George Martin described his Song of Ice and Fire series as being basically the War of the Roses with dragons. So when I was checking some facts on the 14th century German pirate Klaus Störtebeker, I very soon realized that someone should write a fantasy series inspired by the whole regional situation in which he lived and was active. I always considered the Baltic Sea a region where nothing really ever happened after the times of the Vikings was gone. A rather boring and insignificant part of the world. There was the time when Sweden send troops into Germany during the 30 Years War and that time when the Fins repelled two huge Soviet Invasion during World War 2, but that appeared to have been pretty much it.
But, oh boy… At least for the last decades of the 14th century, shit was getting seriously real around here. The king of Sweden and Norway had split his kingdom between his two sons and the new king of Norway married the daughter of the king of Denmark. After the deaths of the kings of Denmark and Norway, the Danish princess manages to get the nobles to elect her son as successor of both her father and her husband. This angered her sister, whose own son had been meant to become king of Denmark, but that had been overruled by the Hanseatic League. If you’re not familiar with them, think East India Trading Company. But probably even more powerful by quite a bit. These super wealthy merchants ruled over several of their own independent city states. The prince who had been denied the throne of Denmark was also the Duke of Mecklenburg in Germany and now understandibly upset with the League.
The Swedish nobles saw an opportunity to get rid of their king by making an alliance with Denmark-Norway and start a kind of civil war. Since Denmark had the Support of the Hanseatic League, the Duke of Mecklenburg joined in on the side of the Swedish king. This lead to the creation of a serious force of mercenaries/privateers/pirates who are lead by impoverished nobles from Mecklenburg and came to aid the besieged Swedish capital Stockholm. These pirates quickly became a serious disruption of sea trade and so the Hanseatic League send its own troops to fight them and eventually occupied Stockholm. The pirate army gained control of the island Gotland, which is the largest island in the entire region after Great Britain and Ireland and sits right in the center of all the Baltic Sea trade routes. This annoyed the knights of the Teutonic Order, who originally were crusaders in Palestine but then went on another crusade against pagan Slavs on the Baltic coast and established their own independent country in Lithuania a hundred years earlier and was regularly at war with Poland. So the Teutonic Knights invaded Gotland, which forced the remaining pirate leaders to flee the Baltic Sea entirely. And they ended up in East Frisia, a region that previously had been an egalitarian anarchy but after several desasters fell under the control of several warlords. From there the situation gradually calms down as Sweden gets integrated with Denmark and Norway into the Kalmar Union and the remaining pirates are eventually hunted down and executed. There’s no big finale or ultimate showdown to the real story.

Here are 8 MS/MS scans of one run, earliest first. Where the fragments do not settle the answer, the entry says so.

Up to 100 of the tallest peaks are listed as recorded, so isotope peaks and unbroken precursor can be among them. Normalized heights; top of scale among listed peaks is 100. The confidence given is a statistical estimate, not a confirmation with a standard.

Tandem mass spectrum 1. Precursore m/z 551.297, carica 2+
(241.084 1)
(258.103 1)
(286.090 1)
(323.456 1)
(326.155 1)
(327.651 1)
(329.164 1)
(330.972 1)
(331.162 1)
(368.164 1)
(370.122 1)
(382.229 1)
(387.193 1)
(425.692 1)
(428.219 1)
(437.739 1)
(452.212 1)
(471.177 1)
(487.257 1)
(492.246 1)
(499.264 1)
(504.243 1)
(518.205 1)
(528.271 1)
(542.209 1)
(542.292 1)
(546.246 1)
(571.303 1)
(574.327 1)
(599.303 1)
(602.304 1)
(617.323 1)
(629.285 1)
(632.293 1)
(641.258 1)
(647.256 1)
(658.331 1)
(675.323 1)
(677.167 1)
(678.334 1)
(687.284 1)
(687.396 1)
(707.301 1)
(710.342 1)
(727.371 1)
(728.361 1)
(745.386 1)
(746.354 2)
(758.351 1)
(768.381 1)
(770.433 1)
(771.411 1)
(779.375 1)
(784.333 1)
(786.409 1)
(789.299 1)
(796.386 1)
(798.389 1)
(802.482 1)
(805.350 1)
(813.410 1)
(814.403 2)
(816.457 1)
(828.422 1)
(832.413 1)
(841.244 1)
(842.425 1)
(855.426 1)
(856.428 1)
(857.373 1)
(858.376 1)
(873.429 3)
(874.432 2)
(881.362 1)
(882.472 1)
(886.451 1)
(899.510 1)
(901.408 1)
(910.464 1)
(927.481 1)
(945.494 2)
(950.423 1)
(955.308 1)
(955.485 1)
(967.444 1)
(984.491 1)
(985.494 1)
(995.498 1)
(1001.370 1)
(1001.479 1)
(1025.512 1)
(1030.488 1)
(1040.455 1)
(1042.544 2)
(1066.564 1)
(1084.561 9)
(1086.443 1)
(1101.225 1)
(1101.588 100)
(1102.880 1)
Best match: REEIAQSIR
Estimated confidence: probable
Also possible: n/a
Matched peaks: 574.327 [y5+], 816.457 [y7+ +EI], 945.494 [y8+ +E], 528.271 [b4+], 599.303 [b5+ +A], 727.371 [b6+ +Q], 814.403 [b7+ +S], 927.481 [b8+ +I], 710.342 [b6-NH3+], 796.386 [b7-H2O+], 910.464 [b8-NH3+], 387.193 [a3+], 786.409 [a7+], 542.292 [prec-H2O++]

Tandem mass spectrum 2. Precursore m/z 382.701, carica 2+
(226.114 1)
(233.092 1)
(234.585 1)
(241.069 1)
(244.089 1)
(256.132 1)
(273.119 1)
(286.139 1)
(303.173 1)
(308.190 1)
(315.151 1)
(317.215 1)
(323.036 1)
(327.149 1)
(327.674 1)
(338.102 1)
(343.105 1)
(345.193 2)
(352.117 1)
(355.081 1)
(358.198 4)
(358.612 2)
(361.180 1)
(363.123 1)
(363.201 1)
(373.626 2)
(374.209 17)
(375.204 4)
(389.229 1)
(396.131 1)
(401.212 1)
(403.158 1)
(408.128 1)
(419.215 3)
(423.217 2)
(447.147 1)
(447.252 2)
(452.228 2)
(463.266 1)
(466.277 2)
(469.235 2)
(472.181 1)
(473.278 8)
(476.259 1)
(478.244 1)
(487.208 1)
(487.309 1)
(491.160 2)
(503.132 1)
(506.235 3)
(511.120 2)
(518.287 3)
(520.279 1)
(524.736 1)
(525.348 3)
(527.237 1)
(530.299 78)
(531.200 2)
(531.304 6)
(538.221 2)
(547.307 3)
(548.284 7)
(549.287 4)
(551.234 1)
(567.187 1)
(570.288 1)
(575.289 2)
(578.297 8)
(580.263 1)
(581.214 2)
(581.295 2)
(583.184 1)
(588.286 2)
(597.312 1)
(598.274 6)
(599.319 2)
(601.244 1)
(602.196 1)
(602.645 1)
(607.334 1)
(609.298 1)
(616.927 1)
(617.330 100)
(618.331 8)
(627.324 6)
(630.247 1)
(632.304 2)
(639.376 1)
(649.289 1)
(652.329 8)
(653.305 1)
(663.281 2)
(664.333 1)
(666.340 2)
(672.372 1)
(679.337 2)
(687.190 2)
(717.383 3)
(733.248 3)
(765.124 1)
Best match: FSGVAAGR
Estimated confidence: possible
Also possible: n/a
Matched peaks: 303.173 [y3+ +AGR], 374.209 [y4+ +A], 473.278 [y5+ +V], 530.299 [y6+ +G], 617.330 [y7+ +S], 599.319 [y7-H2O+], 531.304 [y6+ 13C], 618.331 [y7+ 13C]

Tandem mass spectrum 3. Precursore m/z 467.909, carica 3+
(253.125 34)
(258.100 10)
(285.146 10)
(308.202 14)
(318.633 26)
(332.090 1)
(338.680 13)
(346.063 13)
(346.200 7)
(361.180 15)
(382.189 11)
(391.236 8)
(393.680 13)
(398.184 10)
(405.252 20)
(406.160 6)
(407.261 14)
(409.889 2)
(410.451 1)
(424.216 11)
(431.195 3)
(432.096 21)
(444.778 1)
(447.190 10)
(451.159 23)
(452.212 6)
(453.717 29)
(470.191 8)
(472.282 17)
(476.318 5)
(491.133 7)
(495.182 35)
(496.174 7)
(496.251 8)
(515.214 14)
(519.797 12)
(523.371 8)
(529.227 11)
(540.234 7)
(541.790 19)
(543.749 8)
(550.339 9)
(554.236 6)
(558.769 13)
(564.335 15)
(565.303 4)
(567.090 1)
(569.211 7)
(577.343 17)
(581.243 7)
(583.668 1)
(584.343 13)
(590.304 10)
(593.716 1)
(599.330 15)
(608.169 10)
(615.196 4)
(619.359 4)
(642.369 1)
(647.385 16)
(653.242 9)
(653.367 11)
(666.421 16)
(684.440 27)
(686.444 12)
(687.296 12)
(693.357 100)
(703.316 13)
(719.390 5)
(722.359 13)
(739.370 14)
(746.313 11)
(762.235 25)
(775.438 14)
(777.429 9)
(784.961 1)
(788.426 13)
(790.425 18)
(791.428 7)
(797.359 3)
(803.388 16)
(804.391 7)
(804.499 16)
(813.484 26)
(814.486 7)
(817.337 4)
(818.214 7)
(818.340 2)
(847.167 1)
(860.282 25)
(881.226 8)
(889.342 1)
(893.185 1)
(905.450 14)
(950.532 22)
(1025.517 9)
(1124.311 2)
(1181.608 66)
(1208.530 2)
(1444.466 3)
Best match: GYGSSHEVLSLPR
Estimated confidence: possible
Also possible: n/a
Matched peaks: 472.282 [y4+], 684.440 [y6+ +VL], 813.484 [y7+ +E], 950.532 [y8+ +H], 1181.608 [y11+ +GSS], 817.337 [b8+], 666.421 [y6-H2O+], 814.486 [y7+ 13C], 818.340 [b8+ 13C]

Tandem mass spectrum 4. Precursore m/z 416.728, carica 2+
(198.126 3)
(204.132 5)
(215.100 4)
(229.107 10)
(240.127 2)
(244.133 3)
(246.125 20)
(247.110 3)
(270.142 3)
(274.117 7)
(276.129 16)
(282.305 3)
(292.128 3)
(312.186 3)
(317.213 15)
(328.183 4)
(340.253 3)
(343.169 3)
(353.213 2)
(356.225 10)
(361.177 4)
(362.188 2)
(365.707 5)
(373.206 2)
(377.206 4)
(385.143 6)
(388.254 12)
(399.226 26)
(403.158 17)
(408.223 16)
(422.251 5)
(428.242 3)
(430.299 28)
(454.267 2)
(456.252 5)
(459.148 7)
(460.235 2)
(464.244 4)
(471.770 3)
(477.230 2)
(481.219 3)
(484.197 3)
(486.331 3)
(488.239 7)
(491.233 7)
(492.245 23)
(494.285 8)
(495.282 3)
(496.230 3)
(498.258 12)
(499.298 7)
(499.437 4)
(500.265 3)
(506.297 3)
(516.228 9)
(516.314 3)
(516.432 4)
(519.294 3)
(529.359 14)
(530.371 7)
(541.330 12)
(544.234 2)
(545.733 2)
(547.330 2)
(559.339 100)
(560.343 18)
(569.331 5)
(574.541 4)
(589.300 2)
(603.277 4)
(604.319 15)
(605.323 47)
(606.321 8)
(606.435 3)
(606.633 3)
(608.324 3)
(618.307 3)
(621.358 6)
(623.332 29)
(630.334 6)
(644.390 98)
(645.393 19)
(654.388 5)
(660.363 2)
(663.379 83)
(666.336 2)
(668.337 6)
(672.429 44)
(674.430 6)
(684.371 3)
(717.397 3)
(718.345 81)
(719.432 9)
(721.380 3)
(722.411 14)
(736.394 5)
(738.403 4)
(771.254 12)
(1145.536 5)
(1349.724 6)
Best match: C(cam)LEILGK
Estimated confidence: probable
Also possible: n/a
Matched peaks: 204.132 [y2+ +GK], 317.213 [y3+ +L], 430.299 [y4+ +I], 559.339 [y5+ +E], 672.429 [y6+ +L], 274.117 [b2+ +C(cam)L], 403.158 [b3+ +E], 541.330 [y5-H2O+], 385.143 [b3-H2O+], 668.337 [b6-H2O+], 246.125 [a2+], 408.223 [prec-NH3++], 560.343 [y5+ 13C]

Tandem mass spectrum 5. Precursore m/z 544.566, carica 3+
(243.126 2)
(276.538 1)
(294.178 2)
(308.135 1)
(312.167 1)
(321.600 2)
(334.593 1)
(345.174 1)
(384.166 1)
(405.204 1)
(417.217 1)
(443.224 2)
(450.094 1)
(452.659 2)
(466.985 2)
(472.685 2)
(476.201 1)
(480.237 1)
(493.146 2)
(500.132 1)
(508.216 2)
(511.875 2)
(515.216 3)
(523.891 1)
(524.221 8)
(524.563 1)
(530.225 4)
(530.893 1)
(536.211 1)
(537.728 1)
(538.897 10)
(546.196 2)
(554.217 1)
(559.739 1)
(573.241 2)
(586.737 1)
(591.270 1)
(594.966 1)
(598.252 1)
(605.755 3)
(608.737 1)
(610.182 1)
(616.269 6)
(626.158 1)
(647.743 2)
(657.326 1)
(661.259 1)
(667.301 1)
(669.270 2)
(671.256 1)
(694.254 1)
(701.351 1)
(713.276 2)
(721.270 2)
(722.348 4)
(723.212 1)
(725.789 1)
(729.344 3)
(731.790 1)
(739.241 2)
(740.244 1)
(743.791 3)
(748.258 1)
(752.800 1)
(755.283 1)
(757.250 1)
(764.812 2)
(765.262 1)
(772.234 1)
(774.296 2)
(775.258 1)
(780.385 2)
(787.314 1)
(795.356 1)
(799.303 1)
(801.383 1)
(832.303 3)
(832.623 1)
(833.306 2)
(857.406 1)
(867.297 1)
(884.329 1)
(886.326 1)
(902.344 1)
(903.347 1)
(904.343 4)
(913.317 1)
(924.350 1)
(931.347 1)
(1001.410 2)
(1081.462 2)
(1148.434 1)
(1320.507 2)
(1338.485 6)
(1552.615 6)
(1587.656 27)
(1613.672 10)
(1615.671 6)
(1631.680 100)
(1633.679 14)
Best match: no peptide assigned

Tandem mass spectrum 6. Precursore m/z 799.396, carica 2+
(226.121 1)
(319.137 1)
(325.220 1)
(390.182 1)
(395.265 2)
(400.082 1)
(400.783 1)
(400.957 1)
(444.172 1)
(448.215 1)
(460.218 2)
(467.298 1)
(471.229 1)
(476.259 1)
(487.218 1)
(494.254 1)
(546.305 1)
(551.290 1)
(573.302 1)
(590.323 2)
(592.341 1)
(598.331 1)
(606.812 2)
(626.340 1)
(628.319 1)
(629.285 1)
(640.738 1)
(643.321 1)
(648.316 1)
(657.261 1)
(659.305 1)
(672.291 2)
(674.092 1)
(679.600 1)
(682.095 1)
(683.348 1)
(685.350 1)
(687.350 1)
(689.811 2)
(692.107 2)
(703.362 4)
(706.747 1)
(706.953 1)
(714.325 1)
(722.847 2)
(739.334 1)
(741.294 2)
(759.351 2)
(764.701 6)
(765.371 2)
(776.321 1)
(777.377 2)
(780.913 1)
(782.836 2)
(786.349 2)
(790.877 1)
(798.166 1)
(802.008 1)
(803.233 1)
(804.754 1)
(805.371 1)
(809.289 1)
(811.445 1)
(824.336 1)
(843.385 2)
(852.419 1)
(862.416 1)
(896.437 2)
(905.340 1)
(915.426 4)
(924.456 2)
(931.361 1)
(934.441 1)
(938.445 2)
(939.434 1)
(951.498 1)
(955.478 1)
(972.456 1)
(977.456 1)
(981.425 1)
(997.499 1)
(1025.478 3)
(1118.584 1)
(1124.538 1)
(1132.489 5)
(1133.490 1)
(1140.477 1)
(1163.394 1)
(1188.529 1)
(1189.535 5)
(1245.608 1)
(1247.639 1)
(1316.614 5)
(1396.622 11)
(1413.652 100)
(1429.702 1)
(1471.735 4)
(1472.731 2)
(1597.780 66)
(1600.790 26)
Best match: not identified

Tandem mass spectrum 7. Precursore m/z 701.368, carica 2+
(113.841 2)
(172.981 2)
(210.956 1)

But, damn! This is wonderful stuff for a big fantasy novel! It got everything. Various kingdoms, succession conflicts, dynastic struggles, merchant lords, exiled nobles, pirates, warrior monks, island fortresses, barbarian chiefs, sea battles, sieges, public mass beheadings of known outlaws. Instand awesome, just add magic. And probably the best part: You got two sisters who both fight over whose infant son will become the ruler of the whole region.
The one thing with my Sword & Sorcery setting that I was always a bit unhappy about is that it developed into something that really wasn’t suited to have a lot of Baltic Sea culture integraded into it. But this would be a perfect opportunity. And many of the key locations are right where I grew up. Lübeck, Hamburg, Mecklenburg, Denmark. That’s right outside our front door. (And I am currently planning to return back North later this year after several years in Southern Germany.) 14th century is a bit late when it comes to my personal taste to fantasy aesthetics, but transfered into a fantasy world the basic political situation should also work quite well in something that looks a bit older. Can’t really have a super powerful alliance of merchant lords in a true dark ages setting, but there’s plenty of room to wriggle. But then, I think the world as shown in the Witcher games seems very much inspired by pretty much the same peroid and region and I enjoy that quite a lot.
Though I really have no idea yet how to turn that into a story. Because I am actually not a fan of these huge epic series with millions of words. But it feels to me like an idea that I should seriously keep in mind if I one day feel the need to take a break from my Ancient Lands stuff.